• Strengthens emotional intelligence in kids
  • Helps develop morals and ethics in children

And plus, it’s just seriously fun and strengthens the bond between the two of you like almost nothing else in the world can.

7. Watch out for gender bias in your parenting style

It can be really easy to fall into the traps of how we think we’re “supposed” to treat boys and girls.

Because it’s not just coming from our brains. It’s coming from all around us at all times!

Just be aware of some of the stereotypes and make sure you’re consciously giving each of your kids all you have to give.

Want to know how to be a better dad to a son?

Don’t forget to talk to him. Really talk, like openly, about emotions. And not just the good ones.

Studies show fathers are far more likely to talk openly with their daughters about vulnerable emotions and topics.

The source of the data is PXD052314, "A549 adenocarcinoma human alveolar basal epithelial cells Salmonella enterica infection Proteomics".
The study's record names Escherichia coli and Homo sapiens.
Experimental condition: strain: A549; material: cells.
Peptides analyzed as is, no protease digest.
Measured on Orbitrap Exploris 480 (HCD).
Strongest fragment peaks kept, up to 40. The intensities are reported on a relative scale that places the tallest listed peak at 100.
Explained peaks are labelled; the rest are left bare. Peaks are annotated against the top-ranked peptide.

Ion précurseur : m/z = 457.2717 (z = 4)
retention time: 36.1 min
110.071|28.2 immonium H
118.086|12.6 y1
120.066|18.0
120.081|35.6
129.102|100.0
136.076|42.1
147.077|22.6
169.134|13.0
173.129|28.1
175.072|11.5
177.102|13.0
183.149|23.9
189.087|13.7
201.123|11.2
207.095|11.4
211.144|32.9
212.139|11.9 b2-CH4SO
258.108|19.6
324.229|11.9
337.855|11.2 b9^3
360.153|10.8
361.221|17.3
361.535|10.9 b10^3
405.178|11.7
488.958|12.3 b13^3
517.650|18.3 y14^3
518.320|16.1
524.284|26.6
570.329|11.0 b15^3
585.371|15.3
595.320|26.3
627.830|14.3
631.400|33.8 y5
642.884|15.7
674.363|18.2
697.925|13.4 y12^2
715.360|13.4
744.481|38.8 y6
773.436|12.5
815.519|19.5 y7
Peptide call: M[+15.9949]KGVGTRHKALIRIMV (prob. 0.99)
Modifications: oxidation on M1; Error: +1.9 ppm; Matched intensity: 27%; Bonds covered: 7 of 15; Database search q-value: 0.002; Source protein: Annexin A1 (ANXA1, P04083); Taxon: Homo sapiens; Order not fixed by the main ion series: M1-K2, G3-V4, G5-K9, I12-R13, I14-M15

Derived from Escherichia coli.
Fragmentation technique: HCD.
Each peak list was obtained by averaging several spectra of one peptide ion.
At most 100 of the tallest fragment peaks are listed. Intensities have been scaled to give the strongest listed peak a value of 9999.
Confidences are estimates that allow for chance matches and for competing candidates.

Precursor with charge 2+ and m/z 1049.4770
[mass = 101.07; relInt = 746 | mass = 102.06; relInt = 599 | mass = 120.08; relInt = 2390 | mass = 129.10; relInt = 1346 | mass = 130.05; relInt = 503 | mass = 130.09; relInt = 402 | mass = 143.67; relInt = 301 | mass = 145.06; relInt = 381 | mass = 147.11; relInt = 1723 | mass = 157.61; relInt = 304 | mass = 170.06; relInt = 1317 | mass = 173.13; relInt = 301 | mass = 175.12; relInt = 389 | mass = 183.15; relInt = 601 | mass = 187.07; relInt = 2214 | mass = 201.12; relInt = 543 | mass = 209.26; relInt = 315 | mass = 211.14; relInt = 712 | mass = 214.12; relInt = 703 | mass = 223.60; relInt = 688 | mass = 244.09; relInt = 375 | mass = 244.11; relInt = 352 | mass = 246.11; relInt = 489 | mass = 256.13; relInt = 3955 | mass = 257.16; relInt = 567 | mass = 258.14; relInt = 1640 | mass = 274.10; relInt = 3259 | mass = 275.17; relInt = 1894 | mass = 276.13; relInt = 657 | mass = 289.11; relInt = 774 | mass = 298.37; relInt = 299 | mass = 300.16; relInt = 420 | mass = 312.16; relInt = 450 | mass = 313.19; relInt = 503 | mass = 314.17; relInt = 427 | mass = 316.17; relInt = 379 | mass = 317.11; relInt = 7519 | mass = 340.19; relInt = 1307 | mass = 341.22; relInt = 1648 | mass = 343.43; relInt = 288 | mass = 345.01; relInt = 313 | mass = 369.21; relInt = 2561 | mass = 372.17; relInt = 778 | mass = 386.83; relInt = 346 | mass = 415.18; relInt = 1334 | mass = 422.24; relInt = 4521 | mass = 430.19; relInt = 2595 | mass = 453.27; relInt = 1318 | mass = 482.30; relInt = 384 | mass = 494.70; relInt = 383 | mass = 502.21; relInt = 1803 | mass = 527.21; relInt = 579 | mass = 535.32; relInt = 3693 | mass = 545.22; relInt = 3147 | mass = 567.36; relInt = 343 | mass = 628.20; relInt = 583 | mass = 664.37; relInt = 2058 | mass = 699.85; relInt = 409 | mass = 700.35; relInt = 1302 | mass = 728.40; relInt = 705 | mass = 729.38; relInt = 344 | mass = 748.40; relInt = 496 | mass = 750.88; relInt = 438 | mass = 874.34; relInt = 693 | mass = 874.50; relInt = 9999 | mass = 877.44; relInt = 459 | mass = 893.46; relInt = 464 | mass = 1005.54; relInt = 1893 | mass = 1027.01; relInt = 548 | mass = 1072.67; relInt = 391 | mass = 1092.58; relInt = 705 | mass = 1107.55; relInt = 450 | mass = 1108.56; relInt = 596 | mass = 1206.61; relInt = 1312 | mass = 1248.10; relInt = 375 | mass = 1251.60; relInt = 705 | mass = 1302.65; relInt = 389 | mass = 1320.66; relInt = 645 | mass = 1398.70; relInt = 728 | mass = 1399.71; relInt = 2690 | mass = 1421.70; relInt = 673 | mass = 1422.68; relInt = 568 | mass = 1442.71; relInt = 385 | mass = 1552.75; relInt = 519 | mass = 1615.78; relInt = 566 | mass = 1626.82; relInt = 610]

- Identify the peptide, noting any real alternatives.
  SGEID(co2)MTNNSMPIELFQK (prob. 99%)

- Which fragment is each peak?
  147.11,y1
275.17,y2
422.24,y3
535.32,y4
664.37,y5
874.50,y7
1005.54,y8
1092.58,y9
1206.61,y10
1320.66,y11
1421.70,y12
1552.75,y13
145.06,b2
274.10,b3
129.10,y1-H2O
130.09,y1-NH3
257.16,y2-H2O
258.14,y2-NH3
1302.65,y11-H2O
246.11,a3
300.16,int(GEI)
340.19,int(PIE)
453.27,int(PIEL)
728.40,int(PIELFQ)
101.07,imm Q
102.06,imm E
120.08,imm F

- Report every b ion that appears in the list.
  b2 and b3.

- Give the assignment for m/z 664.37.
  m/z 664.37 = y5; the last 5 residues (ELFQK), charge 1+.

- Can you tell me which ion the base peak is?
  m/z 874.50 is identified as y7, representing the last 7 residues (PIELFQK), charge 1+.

Bonding over baseball and his first beer are great. But make sure you’re having those important talks, too.

Want to know how to be a better dad to a daughter?

Don’t forget to have some rough-and-tumble playtime with her, too, and encourage achievement.

Tell her you’re proud of her.

Fathers have been observed to be less likely, on average, to do these things with their girls.

8. Put your marriage or partnership first as much as possible

This sounds counterintuitive.

You should actually put less energy and focus on your kids? And somehow that’s better for them?

In an article exploring “deadbeat dads” in the New York Times, David Brooks writes:

The key weakness is not the father’s bond to the child; it’s the parents’ bond with each other.

He goes on to explain that researchers have uncovered a common pattern:

  • Couple gets married
  • Couple has a child
  • Couple falls out of love for a variety of reasons
  • Couple splits up
  • New man enters the picture and biological dad is resigned to a role as “occasional best friend”

It’s a heartbreaking tale, but a common one even in fathers who desperately want to be there for their kids.